The national broadband plan drafted by Federal Communications Commission staff has a lot of goals in it. Goals for broadband infrastructure deployment include:
- Make broadband with 4 Mbps download speeds available to every American
- Over the long term, have broadband with 100 Mbps download and 50 Mbps upload speeds available to 100 million American homes, with 50 Mbps downloads available to 100 million homes by 2015
- Have the fastest and most extensive wireless broadband networks in the world
- Ensure that no state lags significantly behind in 3G wireless coverage
- Ensure that every community has access to 1 Gbps broadband service in institutions like schools, libraries, and hospitals
The plan also outlines a number of policy steps that the FCC and other federal agencies could take to help accomplish these goals.
So far, so good. But to truly hold federal agencies accountable for achieving these objectives, we need more than goals, measures, and a list of policy proposals. We also need a realistic baseline that tells us how the market is likely to progress toward these goals in the absence of new federal action, and some way to determine how much the specific policy initiatives affect the amount of the goal achieved.
Here’s what will happen in the absence of a well-defined baseline and analysis that shows how much improvement in the goals is actually caused by federal policies: The broadband plan announces goals. The government will take some actions. Measurement will show that broadband deployment improved, moving the nation closer to achieving the goals. The FCC and other decisionmakers will then claim that their chosen policies have succeeded, because broadband deployment improved.
But in the absence of proof that the policies cause a measurable change in outcomes, this is like the rooster claiming that his crowing makes the sun rise. Scientists call this the “post hoc, ergo propter hoc” fallacy: “B happened after A, therefore A must have caused B.” (Brush up on your Latin a little more, and you’ll even find out what Mercatus means. But I digress.)
Enough abstractions. Let me give a few examples.
The first goal listed above is to ensure that all Americans have access to broadband with 4 Mbps download speeds. In his second comment on my March 17 “Broadband Funding Gap” post, James Riso notes that the plan acknowledges that 5 out of the 7 million households that currently lack access to 4 Mbps broadband will soon be covered by 4th generation wireless. That means coverage for 83 percent of the households that lack 4 Mbps broadband is already “baked into the cake.”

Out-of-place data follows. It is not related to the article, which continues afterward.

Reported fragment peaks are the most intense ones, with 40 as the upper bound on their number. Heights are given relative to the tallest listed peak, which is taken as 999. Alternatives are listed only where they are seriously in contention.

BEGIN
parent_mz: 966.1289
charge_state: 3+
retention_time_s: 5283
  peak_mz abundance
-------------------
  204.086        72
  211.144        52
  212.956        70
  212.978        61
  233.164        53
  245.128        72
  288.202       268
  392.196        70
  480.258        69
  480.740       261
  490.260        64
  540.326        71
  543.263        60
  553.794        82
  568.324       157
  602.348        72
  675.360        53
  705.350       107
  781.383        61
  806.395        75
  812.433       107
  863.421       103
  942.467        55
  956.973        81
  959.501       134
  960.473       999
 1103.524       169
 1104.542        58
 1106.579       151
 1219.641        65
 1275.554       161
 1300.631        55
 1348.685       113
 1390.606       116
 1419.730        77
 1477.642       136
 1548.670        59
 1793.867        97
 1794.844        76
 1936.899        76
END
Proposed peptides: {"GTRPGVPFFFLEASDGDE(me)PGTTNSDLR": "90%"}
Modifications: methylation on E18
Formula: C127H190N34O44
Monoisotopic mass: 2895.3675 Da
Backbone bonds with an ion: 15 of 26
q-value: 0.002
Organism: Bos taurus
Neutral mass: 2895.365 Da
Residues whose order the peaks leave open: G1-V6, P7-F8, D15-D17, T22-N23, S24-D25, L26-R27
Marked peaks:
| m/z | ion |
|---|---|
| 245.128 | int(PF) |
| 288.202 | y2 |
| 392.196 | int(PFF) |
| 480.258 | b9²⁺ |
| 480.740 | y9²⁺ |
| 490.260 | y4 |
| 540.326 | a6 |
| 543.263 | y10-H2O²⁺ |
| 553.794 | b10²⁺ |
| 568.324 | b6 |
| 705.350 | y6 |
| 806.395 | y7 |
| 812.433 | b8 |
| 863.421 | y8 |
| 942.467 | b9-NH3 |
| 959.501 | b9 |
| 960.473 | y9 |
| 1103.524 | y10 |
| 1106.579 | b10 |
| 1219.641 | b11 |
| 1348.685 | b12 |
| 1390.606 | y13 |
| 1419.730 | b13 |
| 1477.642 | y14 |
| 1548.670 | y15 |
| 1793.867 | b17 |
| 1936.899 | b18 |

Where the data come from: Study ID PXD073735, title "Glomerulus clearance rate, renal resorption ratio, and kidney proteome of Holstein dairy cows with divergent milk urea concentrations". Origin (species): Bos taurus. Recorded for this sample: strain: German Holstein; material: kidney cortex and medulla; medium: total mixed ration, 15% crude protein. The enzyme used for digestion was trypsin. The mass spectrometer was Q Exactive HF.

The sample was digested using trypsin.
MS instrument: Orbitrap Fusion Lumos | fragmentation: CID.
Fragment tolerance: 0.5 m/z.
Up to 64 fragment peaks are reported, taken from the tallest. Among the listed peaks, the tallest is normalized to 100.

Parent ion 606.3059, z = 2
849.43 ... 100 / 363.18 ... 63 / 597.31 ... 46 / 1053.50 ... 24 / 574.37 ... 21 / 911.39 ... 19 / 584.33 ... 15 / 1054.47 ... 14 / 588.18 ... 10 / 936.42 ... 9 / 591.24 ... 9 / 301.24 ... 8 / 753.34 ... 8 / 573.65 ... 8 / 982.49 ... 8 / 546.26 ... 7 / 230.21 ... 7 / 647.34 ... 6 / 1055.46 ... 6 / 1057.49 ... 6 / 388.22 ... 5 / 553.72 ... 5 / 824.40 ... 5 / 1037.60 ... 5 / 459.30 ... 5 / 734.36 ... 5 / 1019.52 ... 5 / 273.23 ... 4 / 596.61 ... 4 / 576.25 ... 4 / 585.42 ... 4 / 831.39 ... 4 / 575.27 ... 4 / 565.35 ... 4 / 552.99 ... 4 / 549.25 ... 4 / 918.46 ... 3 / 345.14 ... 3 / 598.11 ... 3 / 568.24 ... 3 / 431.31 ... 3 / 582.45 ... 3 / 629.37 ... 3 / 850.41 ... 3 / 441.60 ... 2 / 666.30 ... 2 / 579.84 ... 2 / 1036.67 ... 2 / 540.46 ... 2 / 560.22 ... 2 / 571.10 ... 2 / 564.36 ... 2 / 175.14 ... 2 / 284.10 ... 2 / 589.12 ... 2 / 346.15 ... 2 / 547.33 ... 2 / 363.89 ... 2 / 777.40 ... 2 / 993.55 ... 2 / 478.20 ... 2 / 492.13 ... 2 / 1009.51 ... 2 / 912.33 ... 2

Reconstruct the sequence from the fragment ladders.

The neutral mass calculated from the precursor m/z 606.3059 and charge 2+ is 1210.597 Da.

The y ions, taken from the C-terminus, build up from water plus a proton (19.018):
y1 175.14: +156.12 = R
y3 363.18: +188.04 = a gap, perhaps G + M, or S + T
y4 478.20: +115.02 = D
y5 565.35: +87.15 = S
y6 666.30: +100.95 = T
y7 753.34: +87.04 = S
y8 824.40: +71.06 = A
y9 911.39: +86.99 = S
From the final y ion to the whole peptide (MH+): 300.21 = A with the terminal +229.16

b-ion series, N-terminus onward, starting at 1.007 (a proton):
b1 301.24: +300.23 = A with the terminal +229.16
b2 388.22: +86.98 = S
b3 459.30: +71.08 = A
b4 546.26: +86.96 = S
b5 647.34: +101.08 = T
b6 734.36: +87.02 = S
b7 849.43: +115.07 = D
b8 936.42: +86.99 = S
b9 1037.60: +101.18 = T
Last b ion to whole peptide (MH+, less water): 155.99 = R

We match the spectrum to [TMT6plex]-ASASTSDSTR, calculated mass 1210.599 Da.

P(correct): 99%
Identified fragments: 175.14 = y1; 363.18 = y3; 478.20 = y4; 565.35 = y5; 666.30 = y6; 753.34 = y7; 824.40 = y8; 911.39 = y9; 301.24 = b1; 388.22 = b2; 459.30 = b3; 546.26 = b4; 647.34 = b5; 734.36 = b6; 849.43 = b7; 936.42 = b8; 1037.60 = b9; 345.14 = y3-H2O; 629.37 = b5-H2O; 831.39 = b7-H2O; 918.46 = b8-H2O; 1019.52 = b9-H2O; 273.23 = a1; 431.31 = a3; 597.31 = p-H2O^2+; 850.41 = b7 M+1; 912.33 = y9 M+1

Accurate accountability must avoid giving future policy changes credit for this increase in deployment, because it was going to happen anyway. (Of course, policymakers need to avoid taking steps that would discourage this deployment, such as levying the 15 percent universal service fee on 4th generation wireless.) The relevant question for evaluating future policy changes is, “How do they affect deployment to the remaining 2 million households?”
Similarly, the goal of 50 Mbps to 100 million households by 2015 seems to have been chosen because cable and fiber broadband providers indicate that they plan to cover more than that many homes by 2013 with broadband capable of delivering those speeds (pp. 21-22). Future policy initiatives should get zero credit for contributing toward this goal unless analysis demonstrates that the initiatives increased deployment of very high speed broadband over and above what the companies were already planning.
If you think this point is so basic that it’s not worth mentioning, you haven’t read enough government reports. Post hoc, ergo propter hoc is endemic, and not just on technology-related topics. For example, both sides regularly display this fallacy whenever the unemployment figures get released: “Unemployment increased after Obama’s election, therefore his administration caused the unemployment.” “The recession started when Bush was president, therefore his administration caused the unemployment.” These are at best hypotheses whose truth, untruth, and quantititive significance needs to be established by analysis that controls for other factors affecting the results.
Just take this as an advance warning on reporting results of the national broadband plan: Tone down the triumphalism.
Note: For those of you who just can’t get enough discussion of the national broadband plan, Jerry Brito and I will have a dialog on other aspects of the plan in a future podcast that will be available here on Surprisingilyfree.com.